Section 21 eviction

How long a section 21 eviction takes

You don't have to leave immediately when you get a section 21 notice.

There are 3 stages to eviction:

  1. notice period

  2. court action by your landlord

  3. eviction by bailiffs

Your landlord can only apply to court if you're still living there after the notice period ends. 

In this situation your tenancy continues until you agree to leave voluntarily or are evicted through the legal process.

This page tells you about the timescales involved with each stage of the process.

1. Notice period

Notice periods have changed several times during coronavirus. Notices for all tenants have now returned to the shorter notice periods in place before the pandemic.

Date you were given noticeMinimum notice period
On or after 1 October 20212 months
Between 1 June 2021 and 30 September 20214 months
Between 29 August 2020 and 31 May 20216 months

If you got your notice before spring 2021 it will have expired unless your landlord has already started court action.

Your landlord must give you a new notice if they still want you to leave.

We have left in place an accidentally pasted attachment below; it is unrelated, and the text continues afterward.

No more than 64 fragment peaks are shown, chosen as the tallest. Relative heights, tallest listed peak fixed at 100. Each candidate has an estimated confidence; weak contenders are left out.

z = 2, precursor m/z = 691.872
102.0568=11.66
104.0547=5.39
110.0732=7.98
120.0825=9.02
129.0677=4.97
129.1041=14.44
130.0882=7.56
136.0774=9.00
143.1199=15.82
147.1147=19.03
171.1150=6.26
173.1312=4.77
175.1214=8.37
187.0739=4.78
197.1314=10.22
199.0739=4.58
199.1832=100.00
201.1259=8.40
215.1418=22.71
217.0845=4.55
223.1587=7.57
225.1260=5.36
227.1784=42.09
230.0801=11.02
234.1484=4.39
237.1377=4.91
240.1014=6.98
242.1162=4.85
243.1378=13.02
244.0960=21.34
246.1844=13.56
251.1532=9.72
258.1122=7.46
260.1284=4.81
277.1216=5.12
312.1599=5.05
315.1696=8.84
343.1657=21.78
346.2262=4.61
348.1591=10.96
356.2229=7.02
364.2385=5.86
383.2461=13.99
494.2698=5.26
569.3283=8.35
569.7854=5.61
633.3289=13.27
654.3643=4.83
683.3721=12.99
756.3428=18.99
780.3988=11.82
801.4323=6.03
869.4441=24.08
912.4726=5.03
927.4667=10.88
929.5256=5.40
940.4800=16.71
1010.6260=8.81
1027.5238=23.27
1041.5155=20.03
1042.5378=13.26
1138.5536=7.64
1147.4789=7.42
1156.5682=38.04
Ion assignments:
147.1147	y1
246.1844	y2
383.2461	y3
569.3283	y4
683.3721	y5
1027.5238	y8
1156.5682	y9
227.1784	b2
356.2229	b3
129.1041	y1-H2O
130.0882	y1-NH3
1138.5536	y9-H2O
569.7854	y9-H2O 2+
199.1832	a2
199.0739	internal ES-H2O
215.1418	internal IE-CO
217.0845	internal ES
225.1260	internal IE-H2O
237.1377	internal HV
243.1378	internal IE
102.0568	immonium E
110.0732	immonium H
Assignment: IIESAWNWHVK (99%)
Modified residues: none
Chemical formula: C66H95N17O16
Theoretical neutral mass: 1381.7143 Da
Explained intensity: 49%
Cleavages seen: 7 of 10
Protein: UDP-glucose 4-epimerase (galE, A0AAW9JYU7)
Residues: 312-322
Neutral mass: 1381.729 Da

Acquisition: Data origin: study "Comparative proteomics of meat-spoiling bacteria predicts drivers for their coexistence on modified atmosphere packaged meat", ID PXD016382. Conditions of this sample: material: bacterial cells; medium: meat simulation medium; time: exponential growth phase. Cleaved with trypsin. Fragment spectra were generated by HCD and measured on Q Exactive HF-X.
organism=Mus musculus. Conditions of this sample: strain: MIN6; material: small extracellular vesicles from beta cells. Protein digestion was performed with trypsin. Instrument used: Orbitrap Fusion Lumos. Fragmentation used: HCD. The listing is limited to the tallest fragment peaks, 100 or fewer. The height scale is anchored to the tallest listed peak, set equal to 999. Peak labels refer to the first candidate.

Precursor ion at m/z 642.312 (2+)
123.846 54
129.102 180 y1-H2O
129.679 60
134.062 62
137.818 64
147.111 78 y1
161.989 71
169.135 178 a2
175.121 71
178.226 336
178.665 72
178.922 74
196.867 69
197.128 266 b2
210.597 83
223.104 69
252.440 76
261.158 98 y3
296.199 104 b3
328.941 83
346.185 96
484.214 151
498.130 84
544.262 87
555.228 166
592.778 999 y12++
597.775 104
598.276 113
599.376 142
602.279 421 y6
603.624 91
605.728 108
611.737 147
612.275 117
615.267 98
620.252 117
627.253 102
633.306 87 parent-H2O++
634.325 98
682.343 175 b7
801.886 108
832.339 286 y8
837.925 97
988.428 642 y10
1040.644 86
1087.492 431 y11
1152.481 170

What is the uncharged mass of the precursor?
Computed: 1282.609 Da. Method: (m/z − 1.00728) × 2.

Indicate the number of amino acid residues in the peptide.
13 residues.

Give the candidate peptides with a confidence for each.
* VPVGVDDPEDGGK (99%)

When the council must help

You can ask your council for help before court action starts.

The council must look into your situation if:

  • you can't afford to stay in your home

  • your section 21 ends in less than 8 weeks

2. Court action by your landlord

Your landlord can start court action as soon as the notice period ends.

They have 4 months from the date on the notice to apply to court. The notice won't be valid after that date.

The total time for the court process could vary from a few weeks to several months.

It depends on:

  • how busy the court is

  • if a hearing is needed

  • how quickly your landlord acts

Always return your defence form if your landlord uses the 'accelerated procedure' as there won't automatically be a hearing.

Find out more about the court process.

The court must make a possession order if the section 21 notice is valid.

The possession order has a 'date for possession' on it.

The date for possession is not the same as an eviction date.

3. Eviction by bailiffs

Your landlord can ask bailiffs to evict if you don't leave by the date for possession.

Most landlords use county court bailiffs. Some use high court bailiffs, also known as high court enforcement officers (HCEOs).

County court bailiffs have a backlog because of coronavirus and it could take several weeks before the bailiffs arrange an eviction date. High court enforcement is usually quicker.

Bailiffs and HCEOs must give you at least 2 weeks' notice of the eviction date.

Find out what happens on the eviction date.

Last updated: 30 September 2021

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